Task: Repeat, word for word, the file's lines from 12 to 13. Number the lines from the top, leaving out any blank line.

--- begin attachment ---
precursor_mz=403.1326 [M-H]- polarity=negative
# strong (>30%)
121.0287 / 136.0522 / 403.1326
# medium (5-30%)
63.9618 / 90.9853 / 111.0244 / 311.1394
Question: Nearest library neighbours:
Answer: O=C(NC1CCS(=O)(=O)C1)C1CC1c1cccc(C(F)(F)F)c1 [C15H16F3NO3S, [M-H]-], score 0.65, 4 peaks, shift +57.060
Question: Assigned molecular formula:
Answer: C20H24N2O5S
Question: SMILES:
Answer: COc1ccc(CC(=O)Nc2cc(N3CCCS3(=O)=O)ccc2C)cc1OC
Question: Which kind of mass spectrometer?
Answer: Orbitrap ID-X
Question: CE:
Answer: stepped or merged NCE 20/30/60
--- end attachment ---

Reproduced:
Question: Which kind of mass spectrometer?
Answer: Orbitrap ID-X